'Women Talking' a thoughtful, captivating vision of abused women trying to take back their lives | Movie review
Jan. 16—"Women Talking" is refreshingly different. It also is undeniably powerful.
This "act of female imagination" is based on a book — Miriam Toews' 2018 award-winning novel of the same name — and plays as if it would be most at home, at its most riveting, performed on a stage.
Nonetheless, the cinematic adaptation boasts, above all, topnotch performances from several actresses, none stronger than those turned in by the three leads: Claire Foy, Jessie Buckley and Rooney Mara.
Already given a limited release, "Women Talking" goes wider this week.
Set in a fictional Mennonite colony, this dialogue-heavy affair feels as if it could be happening at almost any point in recent history, which is probably why acclaimed writer-director Sarah Polley has the colony visited by a modern truck, driven by a man working on behalf of the 2010 census. (The movie's logline also states it's set in 2010 — best we not become preoccupied with when all this is happening.)
What is happening — or, more precisely, what has been happening — is horrifically ugly stuff, violence and rape inflicted by some of the men in the colony against many of its women. These actions have resulted in physical and mental scars, as well as pregnancies.
At last, the victims have had enough, leading to the arrest of several of the men by local authorities.
However, the clock is ticking before the abusers' return, as other men have ventured out of the colony to post bail for them. The females, ranging from young girls to colony elders, have 24 hours to agree on one of three options: stay and forgive the men; stay and fight for change; or leave and start a new life somewhere else.
Each option is, in its own ways, terrifying — even the latter, considering the women here have known no other life, no other place.
These women aren't educated — they can't read — but this situation has taught them to vote. More than 100 women have taken part, and a tie has resulted.
That has left the women of two families to talk over the pros and cons of either remaining options — stay and fight or leave — in a hayloft. (It is a beautifully rustic setting, one bathed by all the natural light pouring in through its openings large and small, and it is captured lovingly by director of photography Luc Montpellier, a regular Polley collaborator.)
One clan is headed by Agata, the eldest (Judith Ivey), and includes adult daughters Ona (Mara) and Salome (Foy), the younger of the two. The other is led by Greta, the eldest (Sheila McCarthy), whose daughters include Mariche (Buckley), the oldest. Mariche has been beaten regularly by her husband, Klaas, as has her young daughter, Autje (Kate Hallett).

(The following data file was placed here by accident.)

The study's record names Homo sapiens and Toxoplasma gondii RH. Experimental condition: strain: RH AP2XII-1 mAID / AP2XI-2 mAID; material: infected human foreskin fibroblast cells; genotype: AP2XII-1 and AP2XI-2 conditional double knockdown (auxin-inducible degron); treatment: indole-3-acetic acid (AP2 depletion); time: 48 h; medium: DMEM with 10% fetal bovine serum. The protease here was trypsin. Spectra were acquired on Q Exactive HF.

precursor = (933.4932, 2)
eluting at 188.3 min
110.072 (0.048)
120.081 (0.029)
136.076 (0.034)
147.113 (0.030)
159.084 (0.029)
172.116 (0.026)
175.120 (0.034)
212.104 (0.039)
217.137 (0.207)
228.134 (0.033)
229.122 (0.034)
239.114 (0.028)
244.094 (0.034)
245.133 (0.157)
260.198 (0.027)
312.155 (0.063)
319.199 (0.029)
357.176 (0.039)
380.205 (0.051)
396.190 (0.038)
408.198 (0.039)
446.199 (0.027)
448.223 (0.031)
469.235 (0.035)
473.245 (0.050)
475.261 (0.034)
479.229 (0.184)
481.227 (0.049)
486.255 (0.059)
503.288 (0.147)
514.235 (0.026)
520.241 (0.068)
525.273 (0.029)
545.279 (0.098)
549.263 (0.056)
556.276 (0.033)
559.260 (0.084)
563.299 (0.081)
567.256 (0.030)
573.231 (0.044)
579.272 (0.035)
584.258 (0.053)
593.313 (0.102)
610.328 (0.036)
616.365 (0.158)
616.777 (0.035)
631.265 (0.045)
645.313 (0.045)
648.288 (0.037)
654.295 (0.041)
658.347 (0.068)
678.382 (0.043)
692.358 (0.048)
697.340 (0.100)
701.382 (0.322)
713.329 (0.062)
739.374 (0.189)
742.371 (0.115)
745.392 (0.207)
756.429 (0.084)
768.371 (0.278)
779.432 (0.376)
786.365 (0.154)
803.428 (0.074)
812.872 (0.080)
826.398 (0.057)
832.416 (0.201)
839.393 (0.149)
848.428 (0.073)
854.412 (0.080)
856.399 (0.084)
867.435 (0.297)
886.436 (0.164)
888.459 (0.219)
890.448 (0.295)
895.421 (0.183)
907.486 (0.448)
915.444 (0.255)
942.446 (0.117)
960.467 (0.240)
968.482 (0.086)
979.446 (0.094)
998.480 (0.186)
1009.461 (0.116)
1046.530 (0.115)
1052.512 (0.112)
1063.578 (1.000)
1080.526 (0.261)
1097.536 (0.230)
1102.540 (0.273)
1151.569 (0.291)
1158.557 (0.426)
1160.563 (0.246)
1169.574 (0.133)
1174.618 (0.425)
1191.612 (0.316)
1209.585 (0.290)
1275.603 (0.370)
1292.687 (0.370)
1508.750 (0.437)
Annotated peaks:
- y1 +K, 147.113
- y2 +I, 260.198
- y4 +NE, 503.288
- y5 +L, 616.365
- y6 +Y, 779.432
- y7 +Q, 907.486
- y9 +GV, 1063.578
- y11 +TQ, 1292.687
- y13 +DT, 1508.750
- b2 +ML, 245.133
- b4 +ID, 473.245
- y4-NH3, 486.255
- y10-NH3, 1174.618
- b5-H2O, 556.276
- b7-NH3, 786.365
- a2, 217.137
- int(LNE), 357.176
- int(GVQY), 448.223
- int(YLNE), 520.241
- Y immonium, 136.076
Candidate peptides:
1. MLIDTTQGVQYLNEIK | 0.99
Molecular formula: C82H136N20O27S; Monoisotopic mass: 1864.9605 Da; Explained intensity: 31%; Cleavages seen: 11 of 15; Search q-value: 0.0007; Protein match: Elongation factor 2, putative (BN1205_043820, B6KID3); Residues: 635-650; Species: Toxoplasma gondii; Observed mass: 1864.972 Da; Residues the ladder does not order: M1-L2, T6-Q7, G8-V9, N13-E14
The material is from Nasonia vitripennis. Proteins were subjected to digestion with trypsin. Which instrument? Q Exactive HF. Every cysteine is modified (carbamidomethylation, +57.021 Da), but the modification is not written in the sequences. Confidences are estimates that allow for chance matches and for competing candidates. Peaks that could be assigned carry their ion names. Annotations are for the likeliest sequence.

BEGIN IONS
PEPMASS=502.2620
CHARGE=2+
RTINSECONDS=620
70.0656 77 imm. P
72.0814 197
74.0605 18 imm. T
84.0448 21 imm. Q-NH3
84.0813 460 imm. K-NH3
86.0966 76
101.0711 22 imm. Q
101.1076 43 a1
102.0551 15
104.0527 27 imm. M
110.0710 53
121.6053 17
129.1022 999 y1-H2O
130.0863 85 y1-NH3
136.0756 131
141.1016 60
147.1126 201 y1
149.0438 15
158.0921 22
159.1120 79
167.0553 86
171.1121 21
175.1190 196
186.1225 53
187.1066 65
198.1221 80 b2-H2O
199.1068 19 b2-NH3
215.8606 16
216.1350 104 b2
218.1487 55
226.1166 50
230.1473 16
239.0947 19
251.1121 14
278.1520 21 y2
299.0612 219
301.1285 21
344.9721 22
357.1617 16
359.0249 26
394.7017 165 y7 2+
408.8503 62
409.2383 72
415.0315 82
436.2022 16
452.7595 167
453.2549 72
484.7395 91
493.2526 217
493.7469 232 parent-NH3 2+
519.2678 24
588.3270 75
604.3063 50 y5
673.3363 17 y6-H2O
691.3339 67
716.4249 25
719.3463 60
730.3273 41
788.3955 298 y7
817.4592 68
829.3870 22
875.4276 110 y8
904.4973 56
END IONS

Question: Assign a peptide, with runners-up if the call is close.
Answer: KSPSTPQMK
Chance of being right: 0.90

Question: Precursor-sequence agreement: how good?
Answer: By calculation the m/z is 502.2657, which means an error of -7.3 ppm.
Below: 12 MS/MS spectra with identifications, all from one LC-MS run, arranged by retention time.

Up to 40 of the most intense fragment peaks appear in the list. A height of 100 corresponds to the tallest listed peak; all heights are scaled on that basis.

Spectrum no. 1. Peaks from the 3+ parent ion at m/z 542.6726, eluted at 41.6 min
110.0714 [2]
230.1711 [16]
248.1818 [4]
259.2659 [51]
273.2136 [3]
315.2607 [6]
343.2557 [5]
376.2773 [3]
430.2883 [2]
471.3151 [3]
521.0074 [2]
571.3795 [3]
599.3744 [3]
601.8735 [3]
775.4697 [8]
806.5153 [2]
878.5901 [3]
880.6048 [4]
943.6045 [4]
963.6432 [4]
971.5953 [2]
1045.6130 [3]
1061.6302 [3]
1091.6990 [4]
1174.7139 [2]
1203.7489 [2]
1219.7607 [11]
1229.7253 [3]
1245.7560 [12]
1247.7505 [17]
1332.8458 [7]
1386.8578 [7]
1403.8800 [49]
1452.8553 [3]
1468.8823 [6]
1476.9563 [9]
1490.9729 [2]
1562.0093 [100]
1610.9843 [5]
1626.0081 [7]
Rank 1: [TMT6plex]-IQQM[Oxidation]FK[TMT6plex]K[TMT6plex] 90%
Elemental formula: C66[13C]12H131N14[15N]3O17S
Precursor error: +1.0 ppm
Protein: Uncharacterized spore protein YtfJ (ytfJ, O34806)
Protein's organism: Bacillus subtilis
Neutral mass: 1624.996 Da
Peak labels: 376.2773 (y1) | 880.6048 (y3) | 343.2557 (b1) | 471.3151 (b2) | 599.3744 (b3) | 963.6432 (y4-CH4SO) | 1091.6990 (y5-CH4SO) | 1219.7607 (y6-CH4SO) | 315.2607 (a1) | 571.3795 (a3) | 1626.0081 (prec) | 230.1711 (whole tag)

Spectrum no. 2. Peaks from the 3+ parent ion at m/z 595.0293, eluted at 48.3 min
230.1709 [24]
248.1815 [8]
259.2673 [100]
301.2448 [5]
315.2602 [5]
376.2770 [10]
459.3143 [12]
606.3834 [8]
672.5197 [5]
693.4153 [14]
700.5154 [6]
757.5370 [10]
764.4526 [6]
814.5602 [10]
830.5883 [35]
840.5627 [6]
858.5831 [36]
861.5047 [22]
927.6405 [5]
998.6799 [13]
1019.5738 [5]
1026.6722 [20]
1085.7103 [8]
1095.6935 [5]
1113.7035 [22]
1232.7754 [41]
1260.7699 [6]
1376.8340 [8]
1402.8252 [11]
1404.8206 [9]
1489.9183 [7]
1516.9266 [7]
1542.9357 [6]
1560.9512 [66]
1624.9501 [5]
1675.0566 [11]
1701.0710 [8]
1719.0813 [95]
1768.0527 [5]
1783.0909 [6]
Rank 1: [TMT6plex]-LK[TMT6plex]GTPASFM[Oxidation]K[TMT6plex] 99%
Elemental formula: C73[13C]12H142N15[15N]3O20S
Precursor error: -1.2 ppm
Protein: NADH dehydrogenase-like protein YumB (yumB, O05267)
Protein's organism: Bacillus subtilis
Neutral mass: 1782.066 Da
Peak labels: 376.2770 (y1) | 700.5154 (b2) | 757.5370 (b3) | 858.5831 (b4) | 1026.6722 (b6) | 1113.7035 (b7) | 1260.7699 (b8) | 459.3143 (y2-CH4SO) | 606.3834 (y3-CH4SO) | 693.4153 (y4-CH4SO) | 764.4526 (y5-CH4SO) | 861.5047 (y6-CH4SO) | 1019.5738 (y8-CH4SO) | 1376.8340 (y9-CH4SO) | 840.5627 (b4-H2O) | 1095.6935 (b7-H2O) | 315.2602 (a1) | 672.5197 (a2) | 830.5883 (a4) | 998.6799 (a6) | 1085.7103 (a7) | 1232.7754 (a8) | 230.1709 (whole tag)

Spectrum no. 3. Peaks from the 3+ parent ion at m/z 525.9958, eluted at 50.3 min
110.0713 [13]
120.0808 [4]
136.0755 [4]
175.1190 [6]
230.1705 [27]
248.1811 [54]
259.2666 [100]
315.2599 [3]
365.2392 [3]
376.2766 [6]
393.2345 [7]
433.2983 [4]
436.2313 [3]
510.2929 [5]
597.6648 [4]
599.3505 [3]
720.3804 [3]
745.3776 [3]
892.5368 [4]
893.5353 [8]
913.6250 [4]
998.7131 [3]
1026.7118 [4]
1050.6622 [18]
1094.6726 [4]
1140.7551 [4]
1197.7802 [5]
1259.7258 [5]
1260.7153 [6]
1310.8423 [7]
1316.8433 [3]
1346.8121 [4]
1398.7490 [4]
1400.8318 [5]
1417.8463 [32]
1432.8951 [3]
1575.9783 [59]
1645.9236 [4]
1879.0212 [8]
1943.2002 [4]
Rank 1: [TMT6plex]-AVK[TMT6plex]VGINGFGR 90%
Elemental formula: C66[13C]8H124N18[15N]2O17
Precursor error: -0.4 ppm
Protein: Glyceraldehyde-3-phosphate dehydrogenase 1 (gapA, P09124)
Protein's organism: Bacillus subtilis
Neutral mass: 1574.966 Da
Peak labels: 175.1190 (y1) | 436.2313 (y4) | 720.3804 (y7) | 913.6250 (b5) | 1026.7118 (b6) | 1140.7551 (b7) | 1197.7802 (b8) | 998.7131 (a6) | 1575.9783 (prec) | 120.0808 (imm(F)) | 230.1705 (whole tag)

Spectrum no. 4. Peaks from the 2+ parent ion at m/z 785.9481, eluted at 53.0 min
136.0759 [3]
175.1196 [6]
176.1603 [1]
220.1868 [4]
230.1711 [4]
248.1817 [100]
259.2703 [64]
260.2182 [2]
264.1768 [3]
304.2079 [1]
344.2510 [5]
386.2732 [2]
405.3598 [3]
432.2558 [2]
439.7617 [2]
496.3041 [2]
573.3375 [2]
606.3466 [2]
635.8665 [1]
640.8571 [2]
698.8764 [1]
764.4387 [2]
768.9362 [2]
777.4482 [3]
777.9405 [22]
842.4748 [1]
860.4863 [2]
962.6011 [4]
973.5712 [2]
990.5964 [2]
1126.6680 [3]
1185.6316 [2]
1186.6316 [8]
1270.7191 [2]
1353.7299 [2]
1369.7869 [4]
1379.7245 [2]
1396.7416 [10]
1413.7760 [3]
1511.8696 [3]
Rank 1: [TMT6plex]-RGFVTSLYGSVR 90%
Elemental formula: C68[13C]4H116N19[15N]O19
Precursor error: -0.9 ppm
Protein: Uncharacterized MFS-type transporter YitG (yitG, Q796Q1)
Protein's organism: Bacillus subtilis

What follows is a lengthy, often heated discussion about faith and family, violence and reckoning, as well as other big-picture topics. "Women Talking" is an emotionally charged film full of arguments, accusations and apologies among its adult female characters.
There is but one key male adult character: the kind and gentle August Epp (Ben Whishaw). Considered unmanly by the other men, the "failed farmer" has been tasked with providing the colony's young males with an education at the school. August is in love with Ona, who asks him to take the minutes of the meeting. He also endeavors to facilitate the dialogue, even though those efforts aren't always appreciated.
Foy, a big reason why the first two seasons of "The Crown" were so enjoyable, and Buckley ("The Lost Daughter," "Men") portray the two most fiery women and thus stand out from the pack. "Women Talking" crackles when either speaks.
They are contrasted nicely by the delicate exchanges between Ona and August, courtesy of Mara ("Nightmare Alley") and Whishaw ("No Time to Die")..
"I'm sorry, Ona," August tells her at one point.
"One day," she says, "I'd like to hear that from someone who should say it."
In all, this is an astonishing ensemble, with myriad wonderful performances, including the subtle work done by Ivey ("The Devil's Advocate") and McCarthy ("Happy Place").
While Academy Award-winning actress Frances McDormand appears briefly on screen as another elder, Scarface Janz — who represents the minority position of staying and forgiving — was a driving force in bringing "Women Talking" from page to screen. After reading Toews' novel, she took the idea of an adaptation to production house Plan B Entertainment and had Polley in mind as a top choice for director.
As for Polley ("Away From Her," "Take This Waltz"), she saw "Women Talking" "in the realm of a fable," a story that "needed a large canvas, an epic scope through which to reflect the enormity and universality of the questions raised in the film." as he says in her director's statement.
She has given it an almost-otherworldly quality. We are meant to leave our world and to exist in this place with these women and to feel, as much as we are capable, what they feel, for a couple of hours.
It is a special experience, one not to be forgotten quickly.
When: Jan. 20.
Rated: PG-13 for mature thematic content including sexual assault, bloody images, and some strong language.
Runtime: 1 hour, 44 minutes.
Stars (of four): 3.5.